New rotary steerable system designed to optimize wellbore quality

April 2, 2020
The benefits of improved wellbore quality are manifest, and nowhere is it likely to be more important than when drilling an expensive offshore well.

John Clegg, Weatherford

It can take as little as two weeks to drill a horizontal well, but it may be expected to produce for years or even decades. Therefore, any problems that are introduced and any imperfections that are inadvertently left behind when drilling the well can have adverse impacts on production that linger for orders of magnitude longer than the time to drill. And these impacts on production are in addition to the problems that can accrue in drilling and completions if the well is drilled sub-optimally.

The following will look at some of the ways in which the quality of drilling can impact on the whole life value of the well, and how technology can help to optimize it.

The industry has been drilling directional wells for a century now. Some of the first directional wells were used for onshore-to-offshore drilling at Huntingdon Beach, California, in the 1930s. Since then the ability to drill basic directional wells, then horizontal wells, and now the complex wells seen today, has evolved rapidly. Alongside it, the ability to drill wells more and more quickly, at higher and higher rates of penetration, has also grown. Drilling the well is merely the means to the end. As result, how far and how fast we can drill are not the only key performance indicators (KPIs) for success. Ultimately, initial production and ultimate recovery need to be maximized. How can we do this, and are there other KPIs we can look at along the way, to help and guide us?

Tortuosity is a measure of high frequency deviation from plan. In 2018, Ashok and others from the University of Texas at Austin published work1 on what they called Tortuosity Index (TI). It was influenced by work published 10 years earlier on the tortuosity of veins in the human eyeball. This TI is intended to serve as a measure of the total tortuosity in a well, which can be compared with the intended curvature – the well plan – to determine a quality measure for how the well was drilled. A student internship at the same university, also reported in 2018, studied 6,000 real wells and clearly showed the negative impact of high TI on economics. Wells with a higher TI saw an increase in average drilling cycle time per section, an increase in the average rod pump failures per well and, significantly, a decrease in initial production.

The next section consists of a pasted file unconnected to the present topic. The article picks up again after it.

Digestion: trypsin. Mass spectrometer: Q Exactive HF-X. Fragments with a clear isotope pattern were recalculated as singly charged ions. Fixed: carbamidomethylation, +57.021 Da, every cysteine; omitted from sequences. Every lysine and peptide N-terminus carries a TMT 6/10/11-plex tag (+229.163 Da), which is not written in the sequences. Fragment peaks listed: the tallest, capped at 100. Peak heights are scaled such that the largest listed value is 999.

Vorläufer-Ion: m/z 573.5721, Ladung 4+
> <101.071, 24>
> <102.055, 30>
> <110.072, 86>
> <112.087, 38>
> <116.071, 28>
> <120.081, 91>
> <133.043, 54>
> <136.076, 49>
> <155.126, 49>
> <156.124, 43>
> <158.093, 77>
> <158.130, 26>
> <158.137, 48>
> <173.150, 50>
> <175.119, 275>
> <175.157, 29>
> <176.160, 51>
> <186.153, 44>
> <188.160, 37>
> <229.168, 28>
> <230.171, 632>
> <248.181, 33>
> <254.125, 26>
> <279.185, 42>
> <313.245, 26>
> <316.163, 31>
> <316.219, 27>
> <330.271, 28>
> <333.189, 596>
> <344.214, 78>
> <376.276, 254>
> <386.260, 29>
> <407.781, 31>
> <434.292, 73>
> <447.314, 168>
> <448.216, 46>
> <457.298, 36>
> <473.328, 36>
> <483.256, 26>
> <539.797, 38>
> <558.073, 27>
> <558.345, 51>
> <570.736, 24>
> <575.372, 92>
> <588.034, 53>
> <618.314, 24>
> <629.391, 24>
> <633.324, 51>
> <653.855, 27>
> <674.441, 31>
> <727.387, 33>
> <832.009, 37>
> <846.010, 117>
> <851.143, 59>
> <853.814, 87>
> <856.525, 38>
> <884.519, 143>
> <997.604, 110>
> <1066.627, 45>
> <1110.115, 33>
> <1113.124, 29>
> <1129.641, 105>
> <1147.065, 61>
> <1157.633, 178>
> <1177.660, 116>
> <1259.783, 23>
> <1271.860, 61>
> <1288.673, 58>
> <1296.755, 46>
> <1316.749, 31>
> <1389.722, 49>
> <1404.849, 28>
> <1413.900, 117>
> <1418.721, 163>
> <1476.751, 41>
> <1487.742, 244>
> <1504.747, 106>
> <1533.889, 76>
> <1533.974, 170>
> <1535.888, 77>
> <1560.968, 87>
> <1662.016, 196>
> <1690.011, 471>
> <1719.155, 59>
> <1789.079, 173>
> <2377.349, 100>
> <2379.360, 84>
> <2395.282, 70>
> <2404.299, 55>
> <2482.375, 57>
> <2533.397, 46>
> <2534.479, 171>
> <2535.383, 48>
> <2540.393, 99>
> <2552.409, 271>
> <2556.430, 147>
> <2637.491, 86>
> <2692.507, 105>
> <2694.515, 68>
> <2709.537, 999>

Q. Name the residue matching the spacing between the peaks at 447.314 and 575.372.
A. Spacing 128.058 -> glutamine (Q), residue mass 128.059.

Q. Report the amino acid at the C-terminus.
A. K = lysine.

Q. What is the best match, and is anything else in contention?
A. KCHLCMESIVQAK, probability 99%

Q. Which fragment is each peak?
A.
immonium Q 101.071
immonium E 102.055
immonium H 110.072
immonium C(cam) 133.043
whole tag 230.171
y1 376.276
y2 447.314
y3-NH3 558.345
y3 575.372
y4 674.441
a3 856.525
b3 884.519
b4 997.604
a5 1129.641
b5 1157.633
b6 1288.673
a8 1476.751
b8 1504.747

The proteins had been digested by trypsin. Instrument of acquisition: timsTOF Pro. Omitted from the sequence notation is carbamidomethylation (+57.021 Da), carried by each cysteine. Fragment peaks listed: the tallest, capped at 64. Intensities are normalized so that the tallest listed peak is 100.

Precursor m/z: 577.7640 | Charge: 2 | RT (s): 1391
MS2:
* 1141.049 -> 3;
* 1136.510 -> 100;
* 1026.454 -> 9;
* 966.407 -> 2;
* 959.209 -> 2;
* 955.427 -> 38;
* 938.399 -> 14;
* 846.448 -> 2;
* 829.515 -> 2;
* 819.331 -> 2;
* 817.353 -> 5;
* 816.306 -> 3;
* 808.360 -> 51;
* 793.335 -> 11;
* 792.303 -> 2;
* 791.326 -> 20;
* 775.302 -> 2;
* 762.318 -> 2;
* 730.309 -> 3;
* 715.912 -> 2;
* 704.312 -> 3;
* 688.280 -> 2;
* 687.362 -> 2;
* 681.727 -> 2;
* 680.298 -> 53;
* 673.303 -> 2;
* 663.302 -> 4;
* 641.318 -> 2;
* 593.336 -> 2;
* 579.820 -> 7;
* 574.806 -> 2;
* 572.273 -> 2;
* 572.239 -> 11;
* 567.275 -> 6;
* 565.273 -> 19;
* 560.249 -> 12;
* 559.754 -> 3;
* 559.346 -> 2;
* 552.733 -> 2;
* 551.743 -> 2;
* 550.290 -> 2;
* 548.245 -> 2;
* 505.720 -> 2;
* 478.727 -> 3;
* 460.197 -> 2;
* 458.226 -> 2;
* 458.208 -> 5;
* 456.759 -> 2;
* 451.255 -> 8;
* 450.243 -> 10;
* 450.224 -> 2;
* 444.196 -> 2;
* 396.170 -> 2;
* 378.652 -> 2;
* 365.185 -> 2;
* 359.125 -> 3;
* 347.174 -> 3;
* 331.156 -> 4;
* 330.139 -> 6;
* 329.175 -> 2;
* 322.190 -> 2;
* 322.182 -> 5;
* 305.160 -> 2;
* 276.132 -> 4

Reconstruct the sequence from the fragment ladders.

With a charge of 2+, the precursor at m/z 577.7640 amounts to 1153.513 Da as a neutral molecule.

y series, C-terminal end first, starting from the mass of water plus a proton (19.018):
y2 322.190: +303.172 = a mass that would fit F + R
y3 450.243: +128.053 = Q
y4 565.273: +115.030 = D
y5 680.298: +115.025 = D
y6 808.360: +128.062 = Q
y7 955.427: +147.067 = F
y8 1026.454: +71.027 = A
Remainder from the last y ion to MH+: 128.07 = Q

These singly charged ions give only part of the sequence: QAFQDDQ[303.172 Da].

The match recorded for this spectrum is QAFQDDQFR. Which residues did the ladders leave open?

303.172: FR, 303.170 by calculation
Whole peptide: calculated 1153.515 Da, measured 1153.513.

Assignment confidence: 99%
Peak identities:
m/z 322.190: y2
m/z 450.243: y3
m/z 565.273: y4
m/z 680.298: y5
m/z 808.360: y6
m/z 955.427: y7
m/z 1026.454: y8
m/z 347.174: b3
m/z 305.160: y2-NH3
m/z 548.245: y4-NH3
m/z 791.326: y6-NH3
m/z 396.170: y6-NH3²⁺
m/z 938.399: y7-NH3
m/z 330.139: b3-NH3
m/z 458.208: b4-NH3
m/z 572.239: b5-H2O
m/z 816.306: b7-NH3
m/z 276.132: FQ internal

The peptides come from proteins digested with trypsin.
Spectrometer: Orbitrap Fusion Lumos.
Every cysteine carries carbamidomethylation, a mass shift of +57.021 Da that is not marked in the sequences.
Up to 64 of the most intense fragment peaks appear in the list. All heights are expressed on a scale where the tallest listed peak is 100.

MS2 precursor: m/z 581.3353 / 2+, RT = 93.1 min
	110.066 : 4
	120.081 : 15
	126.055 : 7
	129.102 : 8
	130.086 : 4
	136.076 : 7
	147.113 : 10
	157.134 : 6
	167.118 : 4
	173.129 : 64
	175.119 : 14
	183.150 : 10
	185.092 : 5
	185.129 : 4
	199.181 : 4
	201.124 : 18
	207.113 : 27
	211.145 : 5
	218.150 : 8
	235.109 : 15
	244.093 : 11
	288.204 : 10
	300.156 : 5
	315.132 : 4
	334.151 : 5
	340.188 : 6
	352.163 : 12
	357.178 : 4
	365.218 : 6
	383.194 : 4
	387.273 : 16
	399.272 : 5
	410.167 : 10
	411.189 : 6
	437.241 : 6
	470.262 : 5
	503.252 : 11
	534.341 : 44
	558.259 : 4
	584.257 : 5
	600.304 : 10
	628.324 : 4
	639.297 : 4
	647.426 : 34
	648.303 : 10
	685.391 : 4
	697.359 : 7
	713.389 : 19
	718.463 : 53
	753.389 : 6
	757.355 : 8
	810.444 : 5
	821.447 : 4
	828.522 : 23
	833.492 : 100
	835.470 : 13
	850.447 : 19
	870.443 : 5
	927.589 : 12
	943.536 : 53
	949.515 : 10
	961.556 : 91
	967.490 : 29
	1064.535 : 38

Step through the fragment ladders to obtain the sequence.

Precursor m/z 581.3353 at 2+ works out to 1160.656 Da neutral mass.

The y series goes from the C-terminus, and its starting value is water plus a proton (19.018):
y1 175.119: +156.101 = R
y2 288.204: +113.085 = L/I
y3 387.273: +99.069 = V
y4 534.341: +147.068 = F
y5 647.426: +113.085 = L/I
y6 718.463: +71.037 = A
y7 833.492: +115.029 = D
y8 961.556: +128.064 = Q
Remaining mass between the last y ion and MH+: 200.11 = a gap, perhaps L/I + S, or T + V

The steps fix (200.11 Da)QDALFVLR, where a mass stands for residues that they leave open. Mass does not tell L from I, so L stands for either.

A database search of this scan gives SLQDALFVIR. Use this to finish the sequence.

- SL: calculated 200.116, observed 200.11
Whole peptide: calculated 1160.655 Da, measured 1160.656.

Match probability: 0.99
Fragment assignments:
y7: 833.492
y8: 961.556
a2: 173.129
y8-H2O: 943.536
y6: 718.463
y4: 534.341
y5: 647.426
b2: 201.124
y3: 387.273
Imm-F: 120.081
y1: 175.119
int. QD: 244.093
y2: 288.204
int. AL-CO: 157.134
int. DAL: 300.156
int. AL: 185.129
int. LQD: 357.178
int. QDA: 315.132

In what has become a seminal paper from 20122, Stockhausen and others showed what can happen when a directional well is drilled with a steerable motor. Alternating slide-rotate-slide intervals can lead not only to significant tortuosity in the well, with regions of higher than anticipated dogleg in the slide sections, but also, incidentally, to significant TVD errors as the minimum curvature calculations we often use assume constant curvature between stationary survey points, which Stockhausen points out is often not the case.

Ashok and his colleagues are not the only ones to have documented the possible detrimental effects of tortuosity. In 2019, a paper by Apache3 showed a beneficial impact on rate of penetration (ROP) resulting from lower TI, after sorting TI into bins. This demonstrates that there is not necessarily a trade-off between drilling the well quickly and drilling it smoothly.

Once the well is drilled, poor tortuosity causes problems. Monterrosa and others4 published the results of modeling the impact of tortuosity on casing standoff. They clearly showed that poor tortuosity can lead to variations in casing standoff all the way down to zero, leading to zero cement thickness.

Poor tortuosity can cause problems with production equipment. For example, a paper from Ledroz et al in 20175 describes the case of an unfortunate electric submersible pump (ESP) that was landed in a highly tortuous section of a wellbore that was thought, from stationary surveys, to be smooth and straight. The ESP in question only worked for a week, before suffering a shaft failure “most probably related to excessive bending while operating…” This confirms what Stockhausen taught in that static surveys can give a false sense of security about the smoothness of a wellbore.

It is also possible that higher TI values can reduce overall production from a well. A study published by Shell in 20196 showed that in at least one formation, a correlation was observed between lower TI and higher production values, but without enough evidence to say that there is causation. Nonetheless, there are intuitive reasons why this might be the case. For example, sumps filling with sand or water and holding back production, or reduction of effective diameter. There are some published models that show how this might happen.

There are many reasons why drilling wells with lower TI values and with higher wellbore quality can be advantageous: reducing drilling cost; reducing cost of completions and production; reducing maintenance of production equipment; improving cementing; and even increasing overall production from the well. The question then emerges – how can we drill less tortuous wells?

The author argues that a key requirement for drilling a less tortuous well is to use a directional system that is capable of not providing a bias to the bit – that’s right, not providing a bias. A steerable motor is effectively a mud motor with a bent housing close to the bit, which is used to provide some bias to the drill bit. If the toolface of the bend is oriented correctly, when the motor is used in sliding mode the bit will drill approximately in the direction it is pointed, and a curve will be drilled. If the motor housing is rotated from the surface, the bias is effectively canceled, and the assembly will drill approximately straight. Unfortunately, wellbore quality is compromised because, among other things, the steerable motor drills an oversized hole when rotating (drilling straight) and a gauge hole when sliding (drilling the curve), and the transitions between the two modes add “speed bumps” which are illustrated in the Stockhausen paper2. As mentioned above, the same paper also illustrates how the slide-rotate-slide cycle introduces short sections of higher than expected dogleg into the well. So, arguably, the steerable motor was designed to optimize dogleg performance and not wellbore quality.